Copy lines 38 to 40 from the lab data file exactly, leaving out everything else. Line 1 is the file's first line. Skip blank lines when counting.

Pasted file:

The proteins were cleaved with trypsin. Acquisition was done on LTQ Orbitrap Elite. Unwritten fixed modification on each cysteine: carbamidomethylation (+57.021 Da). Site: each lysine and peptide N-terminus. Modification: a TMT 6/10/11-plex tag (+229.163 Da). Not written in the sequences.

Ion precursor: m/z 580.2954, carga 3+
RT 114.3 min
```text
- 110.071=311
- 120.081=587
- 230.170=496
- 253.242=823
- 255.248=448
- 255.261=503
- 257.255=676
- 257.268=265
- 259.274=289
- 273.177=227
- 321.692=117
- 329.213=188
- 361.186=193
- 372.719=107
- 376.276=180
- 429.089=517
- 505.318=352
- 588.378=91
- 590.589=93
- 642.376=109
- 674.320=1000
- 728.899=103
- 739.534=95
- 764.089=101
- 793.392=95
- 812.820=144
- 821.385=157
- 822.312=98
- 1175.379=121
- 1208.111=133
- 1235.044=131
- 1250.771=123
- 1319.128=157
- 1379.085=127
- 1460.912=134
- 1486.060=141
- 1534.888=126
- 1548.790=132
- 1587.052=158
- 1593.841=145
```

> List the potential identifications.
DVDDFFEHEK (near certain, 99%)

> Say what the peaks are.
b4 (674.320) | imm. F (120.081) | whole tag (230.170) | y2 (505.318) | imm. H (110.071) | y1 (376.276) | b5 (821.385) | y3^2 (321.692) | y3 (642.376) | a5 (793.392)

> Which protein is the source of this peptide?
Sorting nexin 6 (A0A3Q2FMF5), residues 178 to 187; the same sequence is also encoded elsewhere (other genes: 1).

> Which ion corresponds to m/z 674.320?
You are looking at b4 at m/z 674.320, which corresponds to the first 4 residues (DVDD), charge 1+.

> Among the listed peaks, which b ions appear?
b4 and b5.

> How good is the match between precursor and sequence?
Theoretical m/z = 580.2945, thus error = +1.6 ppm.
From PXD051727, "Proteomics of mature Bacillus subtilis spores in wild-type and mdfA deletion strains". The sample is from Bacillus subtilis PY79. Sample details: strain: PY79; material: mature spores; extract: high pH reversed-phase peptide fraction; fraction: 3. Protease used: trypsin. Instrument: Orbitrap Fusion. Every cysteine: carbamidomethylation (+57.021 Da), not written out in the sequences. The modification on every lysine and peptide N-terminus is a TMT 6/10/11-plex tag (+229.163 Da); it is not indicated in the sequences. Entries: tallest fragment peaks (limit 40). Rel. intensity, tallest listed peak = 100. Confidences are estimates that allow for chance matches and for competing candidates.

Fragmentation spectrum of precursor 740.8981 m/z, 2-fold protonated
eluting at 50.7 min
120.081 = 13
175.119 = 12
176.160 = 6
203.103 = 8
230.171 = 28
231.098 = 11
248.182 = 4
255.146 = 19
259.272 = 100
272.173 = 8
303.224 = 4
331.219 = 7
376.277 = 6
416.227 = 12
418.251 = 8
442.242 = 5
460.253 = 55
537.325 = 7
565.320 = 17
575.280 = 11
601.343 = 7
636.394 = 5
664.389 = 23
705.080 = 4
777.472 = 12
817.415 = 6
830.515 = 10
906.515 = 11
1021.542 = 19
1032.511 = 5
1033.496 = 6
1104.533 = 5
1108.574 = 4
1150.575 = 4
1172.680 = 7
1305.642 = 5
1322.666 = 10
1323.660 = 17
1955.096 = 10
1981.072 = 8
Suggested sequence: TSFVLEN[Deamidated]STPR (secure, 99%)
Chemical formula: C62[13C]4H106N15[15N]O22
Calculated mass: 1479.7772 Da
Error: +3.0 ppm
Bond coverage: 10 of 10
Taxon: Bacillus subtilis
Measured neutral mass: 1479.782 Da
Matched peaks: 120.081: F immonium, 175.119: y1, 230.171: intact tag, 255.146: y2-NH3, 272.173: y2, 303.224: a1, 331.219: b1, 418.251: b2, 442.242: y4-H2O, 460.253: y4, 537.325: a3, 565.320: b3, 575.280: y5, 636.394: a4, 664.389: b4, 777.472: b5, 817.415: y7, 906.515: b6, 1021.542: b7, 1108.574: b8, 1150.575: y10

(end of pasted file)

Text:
- 1379.085=127
- 1460.912=134
- 1486.060=141